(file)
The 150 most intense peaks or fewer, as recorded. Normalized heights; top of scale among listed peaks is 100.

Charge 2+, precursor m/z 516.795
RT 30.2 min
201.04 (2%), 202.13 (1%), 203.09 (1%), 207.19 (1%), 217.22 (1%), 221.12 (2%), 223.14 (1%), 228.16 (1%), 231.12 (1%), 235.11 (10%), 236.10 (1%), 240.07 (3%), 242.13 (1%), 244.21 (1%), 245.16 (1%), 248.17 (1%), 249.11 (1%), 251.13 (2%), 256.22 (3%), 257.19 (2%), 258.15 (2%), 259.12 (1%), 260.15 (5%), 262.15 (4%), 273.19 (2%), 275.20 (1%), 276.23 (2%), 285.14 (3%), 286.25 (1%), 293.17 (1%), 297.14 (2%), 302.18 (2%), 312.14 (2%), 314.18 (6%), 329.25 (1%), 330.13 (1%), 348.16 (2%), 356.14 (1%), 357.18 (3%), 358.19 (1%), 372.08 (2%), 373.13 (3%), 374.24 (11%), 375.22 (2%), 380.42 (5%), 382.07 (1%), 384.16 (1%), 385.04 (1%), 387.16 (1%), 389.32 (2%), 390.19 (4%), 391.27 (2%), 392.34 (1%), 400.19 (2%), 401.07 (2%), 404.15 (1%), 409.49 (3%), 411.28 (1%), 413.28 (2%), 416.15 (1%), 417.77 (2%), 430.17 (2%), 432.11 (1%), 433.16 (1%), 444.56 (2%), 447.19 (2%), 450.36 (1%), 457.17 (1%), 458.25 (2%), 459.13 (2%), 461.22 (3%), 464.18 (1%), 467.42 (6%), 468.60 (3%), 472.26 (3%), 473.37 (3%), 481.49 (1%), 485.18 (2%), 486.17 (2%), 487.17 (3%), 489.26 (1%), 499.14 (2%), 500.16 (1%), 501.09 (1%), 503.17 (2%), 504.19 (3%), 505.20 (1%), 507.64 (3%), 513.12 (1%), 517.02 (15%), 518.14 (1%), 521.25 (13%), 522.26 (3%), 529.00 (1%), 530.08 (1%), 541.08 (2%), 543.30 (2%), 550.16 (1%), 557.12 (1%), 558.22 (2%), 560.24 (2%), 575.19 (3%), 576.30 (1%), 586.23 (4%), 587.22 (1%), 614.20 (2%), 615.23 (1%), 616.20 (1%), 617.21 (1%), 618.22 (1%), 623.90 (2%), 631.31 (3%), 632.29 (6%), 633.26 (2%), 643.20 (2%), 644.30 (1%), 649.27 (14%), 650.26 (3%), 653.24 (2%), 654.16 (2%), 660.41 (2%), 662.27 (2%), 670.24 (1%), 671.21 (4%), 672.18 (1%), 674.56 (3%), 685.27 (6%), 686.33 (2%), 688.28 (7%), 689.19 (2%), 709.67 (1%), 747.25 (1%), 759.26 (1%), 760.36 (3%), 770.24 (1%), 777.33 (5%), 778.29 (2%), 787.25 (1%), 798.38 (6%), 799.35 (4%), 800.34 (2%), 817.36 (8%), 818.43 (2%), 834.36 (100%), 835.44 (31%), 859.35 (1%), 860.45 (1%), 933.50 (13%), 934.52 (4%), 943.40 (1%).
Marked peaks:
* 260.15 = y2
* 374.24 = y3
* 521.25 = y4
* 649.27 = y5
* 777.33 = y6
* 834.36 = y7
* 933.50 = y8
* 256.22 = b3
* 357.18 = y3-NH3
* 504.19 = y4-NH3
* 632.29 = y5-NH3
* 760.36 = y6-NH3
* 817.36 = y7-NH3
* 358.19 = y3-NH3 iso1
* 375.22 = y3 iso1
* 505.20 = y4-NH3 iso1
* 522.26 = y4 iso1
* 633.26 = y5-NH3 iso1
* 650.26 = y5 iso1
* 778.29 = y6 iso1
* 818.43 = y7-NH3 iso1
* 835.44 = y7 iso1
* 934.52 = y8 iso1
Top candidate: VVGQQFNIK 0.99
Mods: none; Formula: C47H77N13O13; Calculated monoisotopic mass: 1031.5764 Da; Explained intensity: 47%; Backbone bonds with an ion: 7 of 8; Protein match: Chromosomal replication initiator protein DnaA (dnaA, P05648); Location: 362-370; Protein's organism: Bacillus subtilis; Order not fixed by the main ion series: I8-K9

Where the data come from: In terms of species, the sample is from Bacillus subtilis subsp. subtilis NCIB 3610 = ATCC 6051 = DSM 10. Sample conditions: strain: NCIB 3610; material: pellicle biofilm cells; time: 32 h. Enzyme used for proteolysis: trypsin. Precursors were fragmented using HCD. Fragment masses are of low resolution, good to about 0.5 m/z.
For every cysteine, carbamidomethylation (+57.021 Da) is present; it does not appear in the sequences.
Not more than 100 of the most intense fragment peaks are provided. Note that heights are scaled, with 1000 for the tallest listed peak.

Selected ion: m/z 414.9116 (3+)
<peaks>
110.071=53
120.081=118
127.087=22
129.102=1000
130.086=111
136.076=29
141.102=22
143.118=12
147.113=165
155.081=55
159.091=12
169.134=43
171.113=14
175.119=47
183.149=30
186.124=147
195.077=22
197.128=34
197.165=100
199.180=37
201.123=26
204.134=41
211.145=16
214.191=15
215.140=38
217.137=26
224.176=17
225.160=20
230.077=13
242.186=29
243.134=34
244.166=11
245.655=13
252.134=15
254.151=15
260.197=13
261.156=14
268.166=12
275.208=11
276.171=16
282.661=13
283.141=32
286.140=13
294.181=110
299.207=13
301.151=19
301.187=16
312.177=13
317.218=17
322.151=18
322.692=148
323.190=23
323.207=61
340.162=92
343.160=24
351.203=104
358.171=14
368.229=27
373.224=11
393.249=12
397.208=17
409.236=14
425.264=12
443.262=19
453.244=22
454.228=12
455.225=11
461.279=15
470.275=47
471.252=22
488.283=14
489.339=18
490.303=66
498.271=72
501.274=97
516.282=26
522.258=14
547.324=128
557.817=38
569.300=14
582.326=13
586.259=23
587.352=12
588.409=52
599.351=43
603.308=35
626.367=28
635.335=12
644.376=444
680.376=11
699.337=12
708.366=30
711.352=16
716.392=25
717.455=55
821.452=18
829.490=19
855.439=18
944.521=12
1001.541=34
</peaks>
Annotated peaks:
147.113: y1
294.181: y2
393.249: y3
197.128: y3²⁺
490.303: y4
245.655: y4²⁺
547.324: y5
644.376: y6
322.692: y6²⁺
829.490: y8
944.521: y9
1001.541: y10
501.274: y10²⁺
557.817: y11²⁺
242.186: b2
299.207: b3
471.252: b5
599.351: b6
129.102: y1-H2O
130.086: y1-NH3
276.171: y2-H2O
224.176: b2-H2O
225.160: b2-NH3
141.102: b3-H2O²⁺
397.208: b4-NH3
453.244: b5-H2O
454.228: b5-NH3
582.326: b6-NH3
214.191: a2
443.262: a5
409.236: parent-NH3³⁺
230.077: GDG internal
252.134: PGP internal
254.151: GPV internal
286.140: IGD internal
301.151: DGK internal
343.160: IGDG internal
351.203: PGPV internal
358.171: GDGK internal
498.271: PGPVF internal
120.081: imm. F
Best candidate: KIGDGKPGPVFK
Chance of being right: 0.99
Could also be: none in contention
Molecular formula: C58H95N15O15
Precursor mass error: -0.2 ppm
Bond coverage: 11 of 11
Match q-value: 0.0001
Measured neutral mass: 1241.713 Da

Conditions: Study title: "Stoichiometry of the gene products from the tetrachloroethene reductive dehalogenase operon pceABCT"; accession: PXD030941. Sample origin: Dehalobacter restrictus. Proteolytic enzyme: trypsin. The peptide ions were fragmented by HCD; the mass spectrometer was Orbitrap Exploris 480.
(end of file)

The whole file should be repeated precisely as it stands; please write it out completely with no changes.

The 150 most intense peaks or fewer, as recorded. Normalized heights; top of scale among listed peaks is 100.

Charge 2+, precursor m/z 516.795
RT 30.2 min
201.04 (2%), 202.13 (1%), 203.09 (1%), 207.19 (1%), 217.22 (1%), 221.12 (2%), 223.14 (1%), 228.16 (1%), 231.12 (1%), 235.11 (10%), 236.10 (1%), 240.07 (3%), 242.13 (1%), 244.21 (1%), 245.16 (1%), 248.17 (1%), 249.11 (1%), 251.13 (2%), 256.22 (3%), 257.19 (2%), 258.15 (2%), 259.12 (1%), 260.15 (5%), 262.15 (4%), 273.19 (2%), 275.20 (1%), 276.23 (2%), 285.14 (3%), 286.25 (1%), 293.17 (1%), 297.14 (2%), 302.18 (2%), 312.14 (2%), 314.18 (6%), 329.25 (1%), 330.13 (1%), 348.16 (2%), 356.14 (1%), 357.18 (3%), 358.19 (1%), 372.08 (2%), 373.13 (3%), 374.24 (11%), 375.22 (2%), 380.42 (5%), 382.07 (1%), 384.16 (1%), 385.04 (1%), 387.16 (1%), 389.32 (2%), 390.19 (4%), 391.27 (2%), 392.34 (1%), 400.19 (2%), 401.07 (2%), 404.15 (1%), 409.49 (3%), 411.28 (1%), 413.28 (2%), 416.15 (1%), 417.77 (2%), 430.17 (2%), 432.11 (1%), 433.16 (1%), 444.56 (2%), 447.19 (2%), 450.36 (1%), 457.17 (1%), 458.25 (2%), 459.13 (2%), 461.22 (3%), 464.18 (1%), 467.42 (6%), 468.60 (3%), 472.26 (3%), 473.37 (3%), 481.49 (1%), 485.18 (2%), 486.17 (2%), 487.17 (3%), 489.26 (1%), 499.14 (2%), 500.16 (1%), 501.09 (1%), 503.17 (2%), 504.19 (3%), 505.20 (1%), 507.64 (3%), 513.12 (1%), 517.02 (15%), 518.14 (1%), 521.25 (13%), 522.26 (3%), 529.00 (1%), 530.08 (1%), 541.08 (2%), 543.30 (2%), 550.16 (1%), 557.12 (1%), 558.22 (2%), 560.24 (2%), 575.19 (3%), 576.30 (1%), 586.23 (4%), 587.22 (1%), 614.20 (2%), 615.23 (1%), 616.20 (1%), 617.21 (1%), 618.22 (1%), 623.90 (2%), 631.31 (3%), 632.29 (6%), 633.26 (2%), 643.20 (2%), 644.30 (1%), 649.27 (14%), 650.26 (3%), 653.24 (2%), 654.16 (2%), 660.41 (2%), 662.27 (2%), 670.24 (1%), 671.21 (4%), 672.18 (1%), 674.56 (3%), 685.27 (6%), 686.33 (2%), 688.28 (7%), 689.19 (2%), 709.67 (1%), 747.25 (1%), 759.26 (1%), 760.36 (3%), 770.24 (1%), 777.33 (5%), 778.29 (2%), 787.25 (1%), 798.38 (6%), 799.35 (4%), 800.34 (2%), 817.36 (8%), 818.43 (2%), 834.36 (100%), 835.44 (31%), 859.35 (1%), 860.45 (1%), 933.50 (13%), 934.52 (4%), 943.40 (1%).
Marked peaks:
* 260.15 = y2
* 374.24 = y3
* 521.25 = y4
* 649.27 = y5
* 777.33 = y6
* 834.36 = y7
* 933.50 = y8
* 256.22 = b3
* 357.18 = y3-NH3
* 504.19 = y4-NH3
* 632.29 = y5-NH3
* 760.36 = y6-NH3
* 817.36 = y7-NH3
* 358.19 = y3-NH3 iso1
* 375.22 = y3 iso1
* 505.20 = y4-NH3 iso1
* 522.26 = y4 iso1
* 633.26 = y5-NH3 iso1
* 650.26 = y5 iso1
* 778.29 = y6 iso1
* 818.43 = y7-NH3 iso1
* 835.44 = y7 iso1
* 934.52 = y8 iso1
Top candidate: VVGQQFNIK 0.99
Mods: none; Formula: C47H77N13O13; Calculated monoisotopic mass: 1031.5764 Da; Explained intensity: 47%; Backbone bonds with an ion: 7 of 8; Protein match: Chromosomal replication initiator protein DnaA (dnaA, P05648); Location: 362-370; Protein's organism: Bacillus subtilis; Order not fixed by the main ion series: I8-K9

Where the data come from: In terms of species, the sample is from Bacillus subtilis subsp. subtilis NCIB 3610 = ATCC 6051 = DSM 10. Sample conditions: strain: NCIB 3610; material: pellicle biofilm cells; time: 32 h. Enzyme used for proteolysis: trypsin. Precursors were fragmented using HCD. Fragment masses are of low resolution, good to about 0.5 m/z.
For every cysteine, carbamidomethylation (+57.021 Da) is present; it does not appear in the sequences.
Not more than 100 of the most intense fragment peaks are provided. Note that heights are scaled, with 1000 for the tallest listed peak.

Selected ion: m/z 414.9116 (3+)
<peaks>
110.071=53
120.081=118
127.087=22
129.102=1000
130.086=111
136.076=29
141.102=22
143.118=12
147.113=165
155.081=55
159.091=12
169.134=43
171.113=14
175.119=47
183.149=30
186.124=147
195.077=22
197.128=34
197.165=100
199.180=37
201.123=26
204.134=41
211.145=16
214.191=15
215.140=38
217.137=26
224.176=17
225.160=20
230.077=13
242.186=29
243.134=34
244.166=11
245.655=13
252.134=15
254.151=15
260.197=13
261.156=14
268.166=12
275.208=11
276.171=16
282.661=13
283.141=32
286.140=13
294.181=110
299.207=13
301.151=19
301.187=16
312.177=13
317.218=17
322.151=18
322.692=148
323.190=23
323.207=61
340.162=92
343.160=24
351.203=104
358.171=14
368.229=27
373.224=11
393.249=12
397.208=17
409.236=14
425.264=12
443.262=19
453.244=22
454.228=12
455.225=11
461.279=15
470.275=47
471.252=22
488.283=14
489.339=18
490.303=66
498.271=72
501.274=97
516.282=26
522.258=14
547.324=128
557.817=38
569.300=14
582.326=13
586.259=23
587.352=12
588.409=52
599.351=43
603.308=35
626.367=28
635.335=12
644.376=444
680.376=11
699.337=12
708.366=30
711.352=16
716.392=25
717.455=55
821.452=18
829.490=19
855.439=18
944.521=12
1001.541=34
</peaks>
Annotated peaks:
147.113: y1
294.181: y2
393.249: y3
197.128: y3²⁺
490.303: y4
245.655: y4²⁺
547.324: y5
644.376: y6
322.692: y6²⁺
829.490: y8
944.521: y9
1001.541: y10
501.274: y10²⁺
557.817: y11²⁺
242.186: b2
299.207: b3
471.252: b5
599.351: b6
129.102: y1-H2O
130.086: y1-NH3
276.171: y2-H2O
224.176: b2-H2O
225.160: b2-NH3
141.102: b3-H2O²⁺
397.208: b4-NH3
453.244: b5-H2O
454.228: b5-NH3
582.326: b6-NH3
214.191: a2
443.262: a5
409.236: parent-NH3³⁺
230.077: GDG internal
252.134: PGP internal
254.151: GPV internal
286.140: IGD internal
301.151: DGK internal
343.160: IGDG internal
351.203: PGPV internal
358.171: GDGK internal
498.271: PGPVF internal
120.081: imm. F
Best candidate: KIGDGKPGPVFK
Chance of being right: 0.99
Could also be: none in contention
Molecular formula: C58H95N15O15
Precursor mass error: -0.2 ppm
Bond coverage: 11 of 11
Match q-value: 0.0001
Measured neutral mass: 1241.713 Da

Conditions: Study title: "Stoichiometry of the gene products from the tetrachloroethene reductive dehalogenase operon pceABCT"; accession: PXD030941. Sample origin: Dehalobacter restrictus. Proteolytic enzyme: trypsin. The peptide ions were fragmented by HCD; the mass spectrometer was Orbitrap Exploris 480.